The SA Brain Drain – Where are our Skilled Workers Going and Why?


South Africa has been shedding vital skilled workers more or less continuously since around 1995. While there has always been some ebb and flow in these migratory movements, the overall trend in emigration is an upward one. According to the World Bank, the number of educated, South African-born professionals living abroad increased from 307 000 to 745 000 between 1995 and 2017. In the ensuing two years, this total has surely increased and has shown some acceleration in the face of land reform and the state capture scandal. 

Pull factors

When considering emigration, we must look at both push and pull factors. The push factors driving workers out of the South African labour market are fairly well documented: most often mentioned are economic slowdown, corruption, political fears, land and BBBEE policies, among others. But when people decide to leave the country, where do they go and what informs their decisions regarding their final destinations?

The top five countries favoured by expatriates are all high income economies with good capacity to absorb and reward them. At the top is the United Kingdom, one of the world’s top five economies with high levels of employment, a steadily strong currency. As South Africa’s former colonial power it still retains some of its status as a “mother country” economic centre. Next up is Australia, which has all the benefits of the UK, together with a climate and culture that is more familiar to South Africans. Third is the United States, the powerhouse of the Western world, offering a wide range of vocational, financial and living opportunities. Then there’s Canada, often seen as a second option or gateway to the USA, and New Zealand, which offers similar cultural benefits as Australia. 

Although these countries are quite different in many ways, they also have a number of common pull factors for South Africans. They offer good education and business environments, financial strength and stability, varying levels of desirable state benefits and a good standard of living. They are also countries that have English as an official language, together with Anglophone cultures that South Africans – even those who are not mother tongue English speakers – find relatively easy to adapt to.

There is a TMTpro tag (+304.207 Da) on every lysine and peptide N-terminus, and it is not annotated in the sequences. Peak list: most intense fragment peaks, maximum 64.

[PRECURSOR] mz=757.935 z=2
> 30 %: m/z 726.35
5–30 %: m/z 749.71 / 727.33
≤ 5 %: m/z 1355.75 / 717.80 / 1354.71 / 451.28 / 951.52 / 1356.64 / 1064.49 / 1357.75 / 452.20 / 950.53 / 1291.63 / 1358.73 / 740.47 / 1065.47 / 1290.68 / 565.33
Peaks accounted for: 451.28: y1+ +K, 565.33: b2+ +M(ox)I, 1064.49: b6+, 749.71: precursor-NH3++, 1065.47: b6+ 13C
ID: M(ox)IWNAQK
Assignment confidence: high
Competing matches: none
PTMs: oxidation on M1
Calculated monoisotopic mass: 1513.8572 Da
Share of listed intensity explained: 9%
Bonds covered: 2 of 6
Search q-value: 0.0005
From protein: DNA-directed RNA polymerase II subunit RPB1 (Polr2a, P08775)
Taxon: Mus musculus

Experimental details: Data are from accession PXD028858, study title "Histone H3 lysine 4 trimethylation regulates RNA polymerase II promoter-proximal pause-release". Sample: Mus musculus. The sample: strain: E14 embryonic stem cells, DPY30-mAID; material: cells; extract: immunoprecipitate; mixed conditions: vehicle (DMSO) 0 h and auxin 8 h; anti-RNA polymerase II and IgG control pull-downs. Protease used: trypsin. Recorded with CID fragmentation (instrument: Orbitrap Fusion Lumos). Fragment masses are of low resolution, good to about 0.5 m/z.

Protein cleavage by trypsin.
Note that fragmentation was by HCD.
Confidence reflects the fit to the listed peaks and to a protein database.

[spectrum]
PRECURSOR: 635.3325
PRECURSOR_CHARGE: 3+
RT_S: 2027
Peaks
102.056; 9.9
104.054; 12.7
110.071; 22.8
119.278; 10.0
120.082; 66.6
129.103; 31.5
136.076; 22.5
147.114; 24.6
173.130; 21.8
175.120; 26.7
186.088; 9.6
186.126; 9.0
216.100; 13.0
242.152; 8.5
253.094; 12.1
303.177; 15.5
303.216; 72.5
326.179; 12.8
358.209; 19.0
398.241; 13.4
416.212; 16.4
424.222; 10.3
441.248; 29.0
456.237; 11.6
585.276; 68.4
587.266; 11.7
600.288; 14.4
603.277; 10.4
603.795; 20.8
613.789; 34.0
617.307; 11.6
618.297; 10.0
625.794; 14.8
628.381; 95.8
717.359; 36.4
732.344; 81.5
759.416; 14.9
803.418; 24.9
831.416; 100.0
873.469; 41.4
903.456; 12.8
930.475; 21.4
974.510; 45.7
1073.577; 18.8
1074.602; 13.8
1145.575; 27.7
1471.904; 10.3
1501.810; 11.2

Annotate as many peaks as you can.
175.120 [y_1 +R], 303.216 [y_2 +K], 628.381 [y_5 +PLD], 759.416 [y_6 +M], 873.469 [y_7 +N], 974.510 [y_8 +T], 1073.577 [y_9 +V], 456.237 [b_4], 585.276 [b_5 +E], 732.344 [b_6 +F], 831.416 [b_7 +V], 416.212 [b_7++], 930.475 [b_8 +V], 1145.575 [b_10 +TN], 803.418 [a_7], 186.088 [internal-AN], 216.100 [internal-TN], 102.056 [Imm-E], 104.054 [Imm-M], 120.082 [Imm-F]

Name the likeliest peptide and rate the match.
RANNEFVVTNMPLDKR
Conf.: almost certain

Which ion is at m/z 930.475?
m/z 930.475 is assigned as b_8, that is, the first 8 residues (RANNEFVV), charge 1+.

Bureaucracy, culture and the weather 

From the South African point of view, all of these countries offer similar potential benefits. What is often the deciding factor as to whether tickets are booked for Perth, London or Toronto, is a combination of culture, climate, specific opportunities and bureaucracy. All five of these countries are becoming harder to get into, but some of them have more difficult barriers than others. The UK has historically been the most accommodating, although this has changed in the past decade or so. The USA has a long process of residency acquisition and Australia’s protective labour environment has always made immigration a challenge. In all of these cases, the path is eased substantially by employers inside the host countries. Without these in place, immigration for South African citizens is virtually impossible.

 Another important factor is climate. For South Africans, who live in one of the world’s most temperate and warmest countries, the UK, Canada and parts of the USA are regarded as too cold. Many will not regard this as a barrier, but just as many would sooner seek out the more comparably attractive climate of Australia. 

All migrants seek out prosperity and security that they see as unattainable at home. The same is true of South Africans. However, we in particular appear to have a low tolerance for acclimatisation compared to other migrants. They look for environments that offer maximum benefits and minimal discomfort in terms of adapting and settling in. This results in a complex set of push and pull factors that potential emigrants, business owners, investors and government should take into account.

Jason Scholtz is the CEO at Envision Investments and a leader in the property and strategic investments industry in South Africa. For more investor tips and an insider’s look into the South African market, be sure to get in touch, keep an eye on this blog or visit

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